20-CS-5153 Network Security Spring 2017
Lab 2

Secret Key, Public Key, Hash Algorithms, IPSec, Kerberos, Authentication, more

Adding Authentication and Encryption

Due: Feburary 13, 2017 (submit instructions: here)

    To add encryption and decryption routines to the solution of Lab 1 for encrypted communication with the monitor.

Connect to the monitor on port 8180 of helios.ececs.uc.edu for this assignment.
Lab Problem:
Write C++ or Java code to support encrypted communication with the Monitor. This code should be added to the code you wrote for Lab 1. The protocol for encrypted transmissions is as follows:
  • Get a key. Using Diffie-Hellman, grab p and g from this file which was generated using this code. In case of difficulty,



    Big numbers, huh?

    From Michal Kouril, the numbers above in hex are:



  • Generate and send your public key to the monitor. Do this when sending the "IDENT" command. In this case the arguments of the "IDENT" command are your identity first then the public key. Here is the protocol from HW2 for reference.

    RESULT: IDENT <MonitorKey> Indicates that the Monitor is demanding that the next Command from the Participant be IDENT and that encryption is enabled. The Monitor sends its Diffie-Hellman public key as a string of characters in <MonitorKey>. The participant should convert this string to a BigInteger, radix 32, to make use of it properly.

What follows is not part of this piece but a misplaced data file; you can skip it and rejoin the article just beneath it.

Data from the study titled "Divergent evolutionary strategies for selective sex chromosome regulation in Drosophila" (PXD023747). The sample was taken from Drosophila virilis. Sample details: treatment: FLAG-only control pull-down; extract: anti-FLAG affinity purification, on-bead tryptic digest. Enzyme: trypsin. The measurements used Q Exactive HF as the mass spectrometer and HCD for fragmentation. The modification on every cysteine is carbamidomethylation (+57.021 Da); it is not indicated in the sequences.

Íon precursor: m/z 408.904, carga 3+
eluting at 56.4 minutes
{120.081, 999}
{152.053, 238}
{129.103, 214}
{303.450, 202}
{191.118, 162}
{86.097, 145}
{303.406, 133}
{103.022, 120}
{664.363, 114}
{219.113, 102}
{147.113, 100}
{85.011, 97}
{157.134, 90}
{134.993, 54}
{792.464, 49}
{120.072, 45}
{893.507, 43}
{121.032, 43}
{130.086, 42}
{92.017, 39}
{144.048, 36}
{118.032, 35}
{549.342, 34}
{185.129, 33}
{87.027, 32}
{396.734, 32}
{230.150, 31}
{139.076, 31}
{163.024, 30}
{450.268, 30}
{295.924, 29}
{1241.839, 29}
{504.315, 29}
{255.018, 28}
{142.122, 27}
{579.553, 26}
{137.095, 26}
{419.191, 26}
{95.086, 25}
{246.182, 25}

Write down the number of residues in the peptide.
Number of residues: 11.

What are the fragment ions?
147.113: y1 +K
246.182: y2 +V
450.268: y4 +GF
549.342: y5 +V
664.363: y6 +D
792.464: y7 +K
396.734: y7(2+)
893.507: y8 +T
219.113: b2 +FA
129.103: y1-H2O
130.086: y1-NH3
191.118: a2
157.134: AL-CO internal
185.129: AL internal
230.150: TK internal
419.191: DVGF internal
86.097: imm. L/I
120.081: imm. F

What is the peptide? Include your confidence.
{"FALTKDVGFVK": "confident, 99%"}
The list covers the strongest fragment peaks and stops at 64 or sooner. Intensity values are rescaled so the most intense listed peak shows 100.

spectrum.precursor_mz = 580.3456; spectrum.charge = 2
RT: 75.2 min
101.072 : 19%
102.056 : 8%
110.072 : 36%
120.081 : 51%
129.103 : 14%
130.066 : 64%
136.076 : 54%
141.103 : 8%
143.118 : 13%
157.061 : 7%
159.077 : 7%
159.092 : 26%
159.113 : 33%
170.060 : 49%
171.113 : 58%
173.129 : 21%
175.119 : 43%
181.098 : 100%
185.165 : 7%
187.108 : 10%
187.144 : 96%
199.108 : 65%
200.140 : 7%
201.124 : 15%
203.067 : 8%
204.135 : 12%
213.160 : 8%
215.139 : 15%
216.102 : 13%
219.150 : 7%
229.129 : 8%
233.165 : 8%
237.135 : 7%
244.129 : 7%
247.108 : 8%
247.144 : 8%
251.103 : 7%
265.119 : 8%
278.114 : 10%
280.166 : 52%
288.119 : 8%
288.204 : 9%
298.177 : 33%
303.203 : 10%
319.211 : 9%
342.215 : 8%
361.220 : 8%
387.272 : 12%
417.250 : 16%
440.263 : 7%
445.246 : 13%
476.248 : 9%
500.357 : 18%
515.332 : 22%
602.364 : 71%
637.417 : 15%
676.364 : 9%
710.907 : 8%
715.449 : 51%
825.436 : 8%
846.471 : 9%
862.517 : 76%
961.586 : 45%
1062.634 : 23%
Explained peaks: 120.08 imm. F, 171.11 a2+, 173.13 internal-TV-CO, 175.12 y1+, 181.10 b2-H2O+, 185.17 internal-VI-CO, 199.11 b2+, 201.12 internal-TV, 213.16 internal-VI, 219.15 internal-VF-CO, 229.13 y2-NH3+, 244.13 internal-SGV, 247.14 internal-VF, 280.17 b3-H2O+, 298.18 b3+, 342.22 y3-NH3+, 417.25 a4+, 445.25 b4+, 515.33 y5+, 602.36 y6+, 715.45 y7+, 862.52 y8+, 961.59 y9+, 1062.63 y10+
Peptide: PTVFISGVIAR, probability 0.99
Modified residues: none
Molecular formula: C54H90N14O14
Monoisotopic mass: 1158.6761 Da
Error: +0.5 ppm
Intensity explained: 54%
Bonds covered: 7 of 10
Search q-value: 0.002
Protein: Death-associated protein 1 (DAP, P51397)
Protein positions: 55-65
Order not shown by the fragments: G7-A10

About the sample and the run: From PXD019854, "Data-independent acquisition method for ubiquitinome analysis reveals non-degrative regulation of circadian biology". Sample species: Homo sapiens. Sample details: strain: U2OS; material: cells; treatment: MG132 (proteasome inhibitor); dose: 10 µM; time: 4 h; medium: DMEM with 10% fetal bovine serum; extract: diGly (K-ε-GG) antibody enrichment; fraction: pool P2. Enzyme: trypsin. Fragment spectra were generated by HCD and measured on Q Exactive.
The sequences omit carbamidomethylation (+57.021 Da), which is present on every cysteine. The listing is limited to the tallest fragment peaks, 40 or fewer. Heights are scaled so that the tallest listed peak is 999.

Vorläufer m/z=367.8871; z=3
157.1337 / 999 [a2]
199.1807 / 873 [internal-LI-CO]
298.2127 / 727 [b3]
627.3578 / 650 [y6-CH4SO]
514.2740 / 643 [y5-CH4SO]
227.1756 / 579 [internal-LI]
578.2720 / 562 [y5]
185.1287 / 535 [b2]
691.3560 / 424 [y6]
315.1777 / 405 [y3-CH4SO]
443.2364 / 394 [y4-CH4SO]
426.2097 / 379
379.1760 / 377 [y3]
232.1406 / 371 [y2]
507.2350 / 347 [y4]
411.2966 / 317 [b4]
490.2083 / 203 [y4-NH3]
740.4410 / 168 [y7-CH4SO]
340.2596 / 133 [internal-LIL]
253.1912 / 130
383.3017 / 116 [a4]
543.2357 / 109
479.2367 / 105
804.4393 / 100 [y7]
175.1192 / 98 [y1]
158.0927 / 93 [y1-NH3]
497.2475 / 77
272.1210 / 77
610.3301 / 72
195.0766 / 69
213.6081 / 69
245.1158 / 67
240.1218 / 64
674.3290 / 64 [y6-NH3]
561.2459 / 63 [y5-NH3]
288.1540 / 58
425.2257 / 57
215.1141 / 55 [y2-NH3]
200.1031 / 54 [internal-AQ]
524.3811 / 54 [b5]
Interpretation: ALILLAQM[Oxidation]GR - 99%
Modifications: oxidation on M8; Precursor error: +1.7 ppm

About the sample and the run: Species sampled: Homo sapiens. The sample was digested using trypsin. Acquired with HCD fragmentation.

• The result returned by the monitor will be IDENT <MonitorKey> as specified in the table above. So, if your message parser sees an IDENT followed by an argument it should use the argument to generate a shared secret by converting to a BigInteger, radix 32, and applying Diffie-Hellman. This secret will be used to drive your encryption and decryption algorithms. See the cryptography section of the protocol document for details.
The particular cryptosystem the monitor expects you to use is described below. It uses the Secure Hash Algorithm (SHA-1) described in this article to generate message digests. The Java language has SHA-1 built in.

The cryptosystem is set up as follows: split the bits of the shared secret into two halves: a left key half and a right key half (left is lower order bytes).

To encrypt, first add a "guard" byte of value 42. Then, for each block of plaintext, divide the block into a left and right half. Find the message digest of the concatenation of the left plaintext half and the left key half. XOR the digest with the right plaintext half. This produces the right ciphertext half. Find the message digest of the ciphertext right half concatenated with the key right half. XOR the digest with the plaintext left half. This gives the ciphertext left half. Output the ciphertext left half then the ciphertext right half.

To decrypt, strip the guard byte. For each ciphertext block, split the block into a left half and a right half. Find the message digest of the ciphertext right half concatenated with the key right half. XOR the result with the ciphertext left half to obtain the plaintext left half. Find the message digest of the plaintext left half and the key left half. XOR the result with the ciphertext right half to get the plaintext right half. The monitor recognizes block sizes of 40 bytes. Messages may have to be padded to get this blocksize.

Sample (incomplete) code is given in Karn.java. Use of the class defined in this file is illustrated by KarnTestServer.java and KarnTestClient.java. Use as follows in Unix:

    java KarnTestServer &
    java KarnTestClient "The quick brown fox jumped over the lazy dog's back"
You will need Karn.class to do this until you have built your own Karn class. You will also need DiffieHellmanExchange.java, DHKey (you may have to rename it to DHKey if you save the link - sometimes it saves as DHKey.bin), and PlantDHKey.java. Compile PlantDHKey.java first, then DiffieHellman.java, then the Karn Client and the Karn Server.